> We know it's a hard unit of rock since it's a wave-eroded
> terrace that Khufu built his pyramid on. it's quite clear from
> the geology that it is a hard homogenous limestone, which Khufu
> took advantage of in the engennering of both the site and the
> masonry itself..... the Sphinx head was carved in a hard
> homogenous limestone too..... its should be quite clear the 4th
> dynasty ancient Egyptians has at least some understanding of
> the plateau's limestone lithology and its significance to their
> constructions at Giza.
> Do you know what geological mapping is..... when horizontal
> beds of rock are dipping the strike lines are drawn on
> topographical maps so the geologic structure can be predicted
> and mapped out with just some outcrop mapping being done..... a
> strike line follows a specific layer of rock along a given
> constant elevation. Folowiing the strike allows the 4th dynasty
> Egyptians to build their pyramids in the same unit of hard
> limestone without the need for advance surveying and drill core
> mapping to locate the desired limestone.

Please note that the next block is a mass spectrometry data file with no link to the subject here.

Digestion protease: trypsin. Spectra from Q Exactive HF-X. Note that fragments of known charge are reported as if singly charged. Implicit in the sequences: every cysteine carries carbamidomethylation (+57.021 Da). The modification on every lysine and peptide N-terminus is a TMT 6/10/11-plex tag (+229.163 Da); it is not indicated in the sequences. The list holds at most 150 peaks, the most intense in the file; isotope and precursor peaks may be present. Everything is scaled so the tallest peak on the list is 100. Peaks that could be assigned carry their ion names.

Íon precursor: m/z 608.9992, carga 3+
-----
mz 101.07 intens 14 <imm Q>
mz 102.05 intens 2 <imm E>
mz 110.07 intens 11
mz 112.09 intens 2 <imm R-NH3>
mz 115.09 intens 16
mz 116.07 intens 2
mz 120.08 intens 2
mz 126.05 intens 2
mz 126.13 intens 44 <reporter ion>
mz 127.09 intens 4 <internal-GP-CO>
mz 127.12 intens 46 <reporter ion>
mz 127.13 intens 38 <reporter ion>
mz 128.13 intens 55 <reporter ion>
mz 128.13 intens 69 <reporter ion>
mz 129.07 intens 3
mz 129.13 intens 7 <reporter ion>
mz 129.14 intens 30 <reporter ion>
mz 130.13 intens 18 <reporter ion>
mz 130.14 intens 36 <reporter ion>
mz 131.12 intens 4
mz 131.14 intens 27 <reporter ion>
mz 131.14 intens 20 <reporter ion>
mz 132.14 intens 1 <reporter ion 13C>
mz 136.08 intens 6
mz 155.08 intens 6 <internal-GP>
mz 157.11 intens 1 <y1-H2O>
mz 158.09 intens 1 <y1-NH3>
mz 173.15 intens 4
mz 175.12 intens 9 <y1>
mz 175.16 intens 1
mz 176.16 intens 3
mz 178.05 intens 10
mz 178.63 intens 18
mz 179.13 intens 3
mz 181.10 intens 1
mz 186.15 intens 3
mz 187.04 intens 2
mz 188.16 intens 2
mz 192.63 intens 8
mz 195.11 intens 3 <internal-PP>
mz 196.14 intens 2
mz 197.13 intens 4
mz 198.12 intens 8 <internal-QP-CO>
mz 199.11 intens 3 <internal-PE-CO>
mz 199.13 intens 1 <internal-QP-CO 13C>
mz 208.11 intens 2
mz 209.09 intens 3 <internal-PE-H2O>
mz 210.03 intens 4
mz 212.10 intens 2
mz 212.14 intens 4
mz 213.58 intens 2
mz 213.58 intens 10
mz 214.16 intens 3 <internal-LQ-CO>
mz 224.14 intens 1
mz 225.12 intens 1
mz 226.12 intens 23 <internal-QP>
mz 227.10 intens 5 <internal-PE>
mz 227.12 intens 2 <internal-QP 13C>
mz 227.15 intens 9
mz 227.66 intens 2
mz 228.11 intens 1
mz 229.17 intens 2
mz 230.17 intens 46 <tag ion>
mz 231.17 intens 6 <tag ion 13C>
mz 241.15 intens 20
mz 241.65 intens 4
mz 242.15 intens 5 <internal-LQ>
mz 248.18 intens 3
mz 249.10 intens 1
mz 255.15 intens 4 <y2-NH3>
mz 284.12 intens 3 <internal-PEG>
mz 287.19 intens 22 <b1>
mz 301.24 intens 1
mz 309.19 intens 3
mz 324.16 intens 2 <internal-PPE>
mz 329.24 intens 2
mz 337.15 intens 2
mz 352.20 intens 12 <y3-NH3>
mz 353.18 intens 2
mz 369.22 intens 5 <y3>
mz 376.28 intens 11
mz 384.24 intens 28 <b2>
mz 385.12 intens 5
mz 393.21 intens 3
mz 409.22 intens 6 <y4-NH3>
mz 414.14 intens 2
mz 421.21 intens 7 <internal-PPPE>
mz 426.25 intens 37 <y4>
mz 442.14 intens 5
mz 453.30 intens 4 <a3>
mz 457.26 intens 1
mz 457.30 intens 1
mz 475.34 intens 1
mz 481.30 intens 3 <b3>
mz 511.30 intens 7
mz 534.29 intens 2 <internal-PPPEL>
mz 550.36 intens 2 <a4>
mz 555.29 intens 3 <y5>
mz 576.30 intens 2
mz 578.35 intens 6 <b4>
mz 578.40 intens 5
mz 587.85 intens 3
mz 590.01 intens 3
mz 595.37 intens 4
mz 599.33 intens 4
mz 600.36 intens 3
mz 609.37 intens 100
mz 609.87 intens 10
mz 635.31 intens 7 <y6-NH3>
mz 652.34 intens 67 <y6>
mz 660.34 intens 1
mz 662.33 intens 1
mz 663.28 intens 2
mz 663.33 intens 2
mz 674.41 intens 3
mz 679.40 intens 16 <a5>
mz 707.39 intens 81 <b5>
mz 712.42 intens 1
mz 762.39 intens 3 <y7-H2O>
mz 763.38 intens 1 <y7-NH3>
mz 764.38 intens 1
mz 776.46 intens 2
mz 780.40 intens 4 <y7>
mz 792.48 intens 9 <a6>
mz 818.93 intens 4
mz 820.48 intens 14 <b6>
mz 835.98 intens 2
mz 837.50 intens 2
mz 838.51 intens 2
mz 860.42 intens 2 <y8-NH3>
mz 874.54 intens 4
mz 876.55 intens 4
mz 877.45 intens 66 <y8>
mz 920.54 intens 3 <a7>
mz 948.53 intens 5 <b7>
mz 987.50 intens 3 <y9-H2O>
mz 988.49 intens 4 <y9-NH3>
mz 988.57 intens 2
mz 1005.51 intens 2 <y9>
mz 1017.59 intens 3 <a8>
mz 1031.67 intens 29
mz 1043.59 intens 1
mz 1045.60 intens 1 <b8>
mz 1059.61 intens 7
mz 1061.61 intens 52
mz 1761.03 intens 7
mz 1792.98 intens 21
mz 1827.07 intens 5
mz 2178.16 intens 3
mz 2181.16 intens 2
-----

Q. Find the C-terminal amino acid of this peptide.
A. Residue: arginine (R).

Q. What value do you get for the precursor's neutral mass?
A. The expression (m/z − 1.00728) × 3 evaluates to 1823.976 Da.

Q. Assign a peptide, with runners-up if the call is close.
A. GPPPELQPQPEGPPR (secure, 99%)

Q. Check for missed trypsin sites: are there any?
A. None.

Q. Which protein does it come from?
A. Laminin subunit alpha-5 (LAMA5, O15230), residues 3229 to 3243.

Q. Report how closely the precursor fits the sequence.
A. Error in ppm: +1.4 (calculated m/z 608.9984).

But surely you aren't suggesting that the only hard limestone at Giza was in a 750' strip the lenght of the three big pyramids. If this is the case that your point is made but my understanding is there are layers of soft and hard stone all over the plateau.
Just because the pyramids are the same height doesn't by itself show that it was only this specific line along which the pyramids might be built and that there were no outlying points that might accomodate a pyramid. Frankly I greatly doubt this is the case since the builders were well aware that there was a tremendous fissure just north of G1 which could severely impact the load bearing capacity of the cliff face yet they built here anyway. This could be the result of desiring to squeeze in a representation of the belt stars somewhere, anywhere, on the plateau.
Perhaps I'm still missing your point but I don't see the limiting factor in your words. I'm also wondering how the builders would have in depth informatrion about the plateau since it was presumably covered in sand. Vyse believed much of the plateau was stripped to bedrock but I think he probably meant the area in which they built rather than the entire region.
It stillisn't established fact that they'd not build on soft stone I believe. They built on worse and even soft stone has great ability to support weight.
My understanding is that geologists believe all limestone is deposited horizontally and you're suggesting that it's worn down dependent on its hardness so the strike has a similar and high hardness. Wouldn't a strike at higher altitude tend to have higher hardness yet? I just need a claim I can sink my teeth into as I can't envision a normal process that might leave a fortuitous band of harder stone along a line upon which they built but nowhere else but it seems this is what you're claiming.